It’s Awful When the Person Teaching #Lean Doesn’t Get the Bad 5S Joke
Long-time readers might remember this post of mine from February 2007:
Bad Lean/5S Hits the UK Media
Please check out that post. It's a classic example of what I shortly thereafter started (in March 2007) calling “L.A.M.E.” or Lean As Misguidedly Explained.
In that post, I shared a picture from the UK news article that typifies “Bad 5s” (and I've now added a label to the photo that hopefully makes that clear to anyone who might use the image).
I've used that picture as a punchline in many presentations. That perhaps superficially LOOKS like 5S (tape has been used to mark locations of things)… but look at all of the tape that's been wasted in this case and similar circumstances.
How in the world does it help to mark where your keyboard goes? It doesn't. Has a corded keyboard ever gotten lost or gone missing? Would it affect a person's productivity to move it a bit?
What problem is solved by putting down tape marking the mouse location? None. The tape probably INTERFERES with the use of the mouse, ironically.
This is classic bad 5S… a tool chasing the wrong problem. It's not helping the organization perform better. In fact, I guarantee you that employees who are antagonized by top-down bullying 5S will perform worse because they're cheesed off. It's the type of thing I also blogged about here (the 5S cop) and made a video about.
Don't be L.A.M.E.
Don't do bad 5S to people.
Instead, solve problems that really matter to customers, employees, and the organization.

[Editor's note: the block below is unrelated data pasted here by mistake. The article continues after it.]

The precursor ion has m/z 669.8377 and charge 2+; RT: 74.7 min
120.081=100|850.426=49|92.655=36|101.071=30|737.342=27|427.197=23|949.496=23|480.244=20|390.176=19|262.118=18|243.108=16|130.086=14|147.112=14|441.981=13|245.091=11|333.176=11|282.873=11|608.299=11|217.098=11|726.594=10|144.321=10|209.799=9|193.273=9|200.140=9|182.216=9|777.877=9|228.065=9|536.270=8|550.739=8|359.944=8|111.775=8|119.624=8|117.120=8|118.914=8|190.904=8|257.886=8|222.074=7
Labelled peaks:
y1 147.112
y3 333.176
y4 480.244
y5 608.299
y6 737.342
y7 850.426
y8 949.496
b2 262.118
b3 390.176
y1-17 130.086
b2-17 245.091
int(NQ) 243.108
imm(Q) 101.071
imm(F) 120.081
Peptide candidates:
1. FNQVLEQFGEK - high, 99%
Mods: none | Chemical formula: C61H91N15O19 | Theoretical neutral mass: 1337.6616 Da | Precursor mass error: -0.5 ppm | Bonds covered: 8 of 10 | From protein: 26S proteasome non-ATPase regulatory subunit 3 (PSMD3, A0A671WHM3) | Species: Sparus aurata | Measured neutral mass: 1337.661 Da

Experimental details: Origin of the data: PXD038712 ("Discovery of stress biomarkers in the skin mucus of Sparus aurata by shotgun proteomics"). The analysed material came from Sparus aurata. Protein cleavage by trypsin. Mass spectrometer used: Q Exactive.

I was watching a recorded webinar the other day from a non-profit that will remain unnamed. It was a webinar about a “Lean Six Sigma” certification class they are going to be teaching (for healthcare).
One slide included the “bad 5S” picture without any commentary (nothing was said about the picture as the presenter talked about what you'll learn in their class) — I've hidden the organization's name and logo:
If your Lean instructors don't know the difference between helpful 5S and bad 5S, then….
How did the instructor find the image? I don't know, but if you do a Google Image search for “5S lean,” that picture shows up as one of the first results without too much scrolling. I wish I had added the “This is Bad 5S” text to the picture long ago.
I hope the instructor knows the difference between good 5S and bad 5S. Maybe she was just lazy and did a quick Google search for an image without thinking about it or understanding what she saw.
I hope somebody teaching 5S and Lean for healthcare would have her own examples.
I hope people who want training and education can find experienced people to teach them. Otherwise, I'm afraid we'll end up with more L.A.M.E. in healthcare, when we need Lean.
Tweet of the Day
A big #kaizen challenge – changing the culture so people are NOT punished for pointing out problems and opportunities for improvement.
— Mark Graban (@MarkGraban) July 10, 2014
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Age old problem surfaces that we have all seen to often in LEAN, people teaching and trying to do LEAN without applying basic common sense. Labels and marking are only really needed when people share a facility, and even than only for things that do not have a distinct location. If everyone knows where something is supposed to be, marking may be just another waste.